Starters over we awaited our main courses with great anticipation, and when they arrived we were not disappointed. My Souris d’Agneau Confite was a lamb shank served in small pot with a stew of tomato, carrot, green beans and onion in thick silky gravy with a stunning depth of flavour and the creamiest mashed potatoes you could wish for. I was having some problems keeping the pot from spinning on the serving plate even though I had tried with and without the paper doily provided for just that purpose. Olivier noticed my dilemma and having tried the doily himself he lifted the pot and slapped a thin slice of bread under it which instantly cured the problem and allowed me to settle down to savouring what was an absolute symphony of taste. The lamb was meltingly tender, it fell off the bone and was full of flavour. Everything was faultless and the second glass of Cote de Blaye only served to further enhance it.

Trevor was having Onglet de Boeuf which is beef flank and is served more and more in France, as it is a less expensive alternative to fillet, but this was the first time that I had seen Onglet in the shape of a fillet mignon. It was perfectly cooked, tender and extremely tasty and it was served with homemade French Fries. These were absolutely excellent and a real treat, as homemade French Fries have unfortunately become so rare in restaurants now that they almost qualify as an endangered species. All too soon we had finished our main courses and it was time to choose our deserts, I went for a Tarte Tatin while Trevor opted for a Tiramisu. My Tarte Tatin was fabulous, the large slices of apple were just on the bite and the caramel topping gave the dish a sweetness that was in perfect juxtaposition to the slightly tart apple. Trevor’s Tiramisu looked beautiful and tasted pretty much the same. The deep coffee flavour and the light sponge were balanced by the cream, mascarpone and liqueur. Both dishes were served with ice cream, which along with the foie gras were probably the only things that we ate that hadn’t been made on the premises. We both finished the meal with large coffees and if I was forced to eat at this restaurant every day for the rest of my life I wouldn’t be unhappy, it simply was that good.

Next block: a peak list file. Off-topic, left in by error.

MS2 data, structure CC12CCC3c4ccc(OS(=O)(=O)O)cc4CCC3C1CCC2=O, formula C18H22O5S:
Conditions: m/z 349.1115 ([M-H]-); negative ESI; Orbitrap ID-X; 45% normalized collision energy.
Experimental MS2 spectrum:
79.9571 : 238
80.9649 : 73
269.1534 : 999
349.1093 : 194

The total cost of the meal was
58.60, which is not cheap for lunch, but this was a meal of very high quality and I’m always prepared to pay for quality. The restaurant itself was in a lovely setting, the atmosphere was relaxed and the staff were charming. If you are happy to spend 30 a head on lunch then this restaurant will take some beating and if we find somewhere better this year we will be in for a rare treat in deed. I can highly recommend this restaurant. Tate - 2011

About the author: Tate spends the summers in the Vendee and is passionate about good wine and good food,he writes exclusively for the
The coping of this article is permitted as long as the complete article along with these credits are published.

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La Digue Restaurant in Montaigu
View from the Terrace at the Digue Restaurant, Montaigu
Dining at La Digue Restaurant, Montaigue
Salade de Gisiers
Souris d'Agneau Confite
Onglet de Boeuf
Tart Tartan
The Maitre'D at La Digue Restaurant
Tate at la Digue To read his personal disclaimer click on image
Tate at la Digur Restaurant, Montaigu